Aggressive grassroots strategy puts pressure on rural legislators
With just days left before the adjournment of the 2011 regular session, eight Chamber of Commerce leaders from greater Minnesota came to the Capitol Monday to blast the Republican Legislature’s budget proposals. The business leaders — many of them from GOP-represented areas like Crookston and Albert Lea — were upset by proposed cuts to the state’s local government aid program (LGA), which they said would result directly in increased business property taxes.
The event — organized by the powerful local government lobbying group Coalition of Greater Minnesota Cities (CGMC) — is just one of many efforts on the part of the coalition this session to fight cuts to city aids and credits. CGMC is a more than 30-year presence at the Capitol, hell-bent on preserving services for cities that lie outside the seven-county metro area. In the face of a Republican tax bill containing more than $600 million in proposed cuts to LGA — mainly through the phase-out of aid for Minneapolis, St. Paul and Duluth — the coalition has put city mayors, council members and business leaders to work, sending them out en masse to coffee shops, local events and the Capitol to put pressure on GOP legislators.
“There’s a broad coalition of people supporting local government aid,” said Glen Fladeboe, a senior media adviser with the coalition, “and they’ve been critical to our success.” He described the organization’s style as “retail politics:” meeting residents in local restaurants, diners and rotary clubs, and sitting down with local editorial boards, business leaders and legislators to push their pro-LGA message.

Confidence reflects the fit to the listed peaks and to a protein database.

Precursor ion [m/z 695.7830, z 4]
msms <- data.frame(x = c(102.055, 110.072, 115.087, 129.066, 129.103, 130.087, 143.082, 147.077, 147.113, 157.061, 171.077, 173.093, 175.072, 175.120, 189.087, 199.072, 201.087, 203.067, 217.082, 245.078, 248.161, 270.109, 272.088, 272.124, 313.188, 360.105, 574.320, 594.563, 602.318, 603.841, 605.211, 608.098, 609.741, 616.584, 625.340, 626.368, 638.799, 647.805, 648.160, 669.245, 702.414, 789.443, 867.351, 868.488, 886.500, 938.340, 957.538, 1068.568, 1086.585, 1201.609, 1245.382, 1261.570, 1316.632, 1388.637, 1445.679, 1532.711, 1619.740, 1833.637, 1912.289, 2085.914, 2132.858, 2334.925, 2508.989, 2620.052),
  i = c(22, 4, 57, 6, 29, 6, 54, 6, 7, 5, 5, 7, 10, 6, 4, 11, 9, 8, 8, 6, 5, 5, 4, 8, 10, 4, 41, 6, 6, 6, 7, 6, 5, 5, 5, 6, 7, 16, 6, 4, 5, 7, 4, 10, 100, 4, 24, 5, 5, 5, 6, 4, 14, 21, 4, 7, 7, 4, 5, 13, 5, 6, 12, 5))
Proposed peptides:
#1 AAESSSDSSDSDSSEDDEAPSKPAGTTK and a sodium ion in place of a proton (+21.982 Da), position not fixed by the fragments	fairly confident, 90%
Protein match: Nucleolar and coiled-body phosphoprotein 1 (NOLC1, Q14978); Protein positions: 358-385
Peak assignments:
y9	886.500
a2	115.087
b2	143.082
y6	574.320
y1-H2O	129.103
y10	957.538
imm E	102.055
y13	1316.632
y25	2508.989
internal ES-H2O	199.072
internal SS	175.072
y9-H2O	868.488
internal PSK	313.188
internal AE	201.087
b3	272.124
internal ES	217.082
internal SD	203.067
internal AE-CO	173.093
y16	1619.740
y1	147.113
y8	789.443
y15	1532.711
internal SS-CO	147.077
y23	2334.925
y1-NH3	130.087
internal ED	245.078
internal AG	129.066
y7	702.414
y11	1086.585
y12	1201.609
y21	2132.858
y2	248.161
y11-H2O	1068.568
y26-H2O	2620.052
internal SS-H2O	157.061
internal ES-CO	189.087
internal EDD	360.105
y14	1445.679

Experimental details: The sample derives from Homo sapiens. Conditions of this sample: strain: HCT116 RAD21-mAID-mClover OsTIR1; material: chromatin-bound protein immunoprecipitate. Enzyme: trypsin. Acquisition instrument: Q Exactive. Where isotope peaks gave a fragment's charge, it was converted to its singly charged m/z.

But the group’s emphasis on applying grassroots heat has rubbed some Republicans the wrong way. There has already been one dust-up between the coalition and Senate Majority Leader Amy Koch this session over the way the group coaches local officials, and some Republican legislators talk about CGMC as if it were a powerful mob operation using local officials to punish legislators in their home districts.
“They raise the political temperature around here,” GOP Rep. Linda Runbeck said. “City and local spending should be largely nonpartisan, but when they enter the fray, it becomes partisan. And to make mayors a tool in this battle, to put local mayors right in the middle of this fight, is, well, kind of nasty. It makes local politics more partisan.”
A data-driven group
The coalition has existed since the early 1980s and became a powerful lobbying group through its early use of computers and data-driven presentations to show the impact of LGA in cities. The model, developed by CGMC Executive Director Tim Flaherty while he was lobbying for the city of Minneapolis, has marked the coalition’s work over last 30 years.
The group’s members work on a spate of issues important to greater Minnesota cities, including transportation funding and water quality, but their primary role has been to lobby for LGA at the state Capitol. Their defensive role in fending off cuts ramped up under the tenure of former Republican Gov. Tim Pawlenty, who proposed deep cuts to LGA over the years as a budget-balancing tool.
“Our whole program has gotten much more active because of the stakes and the risks involved here,” said Flaherty, who has been with the group since 1984. “The coalition has become proactive and media-oriented. [Media] has just become a fact of life; that’s out of necessity. This is a matter of survival for some of these cities.”
As years went by and cuts to aid became a recurring budget theme, the divide between the former governor and the group became more distinct. “Someone once said to me that Pawlenty debates gubernatorial candidates during an election year, and he debates the Coalition of Greater Minnesota Cities in nonelection years,” a DFL lobbyist said. “They really railed on him.”
Pawlenty fired back at the group. The former governor called city officials “whiners” and specifically labeled former coalition head and Wadena Mayor Wayne Wolden “one of the leading advocates of ‘Don’t touch my aid.’” Pawlenty also singled out the city’s “million-dollar reserve.” Wolden remembers being targeted by the governor. “I did feel sometimes like I was getting heat more than any other head of a particular [lobbying] group,” he said.
The coalition was one of the main proponents of filing a lawsuit against Pawlenty after he used a seldom-invoked gubernatorial power called unallotment to balance the budget. The coalition filed a friend-of-the-court brief in the ultimately successful 2010 lawsuit.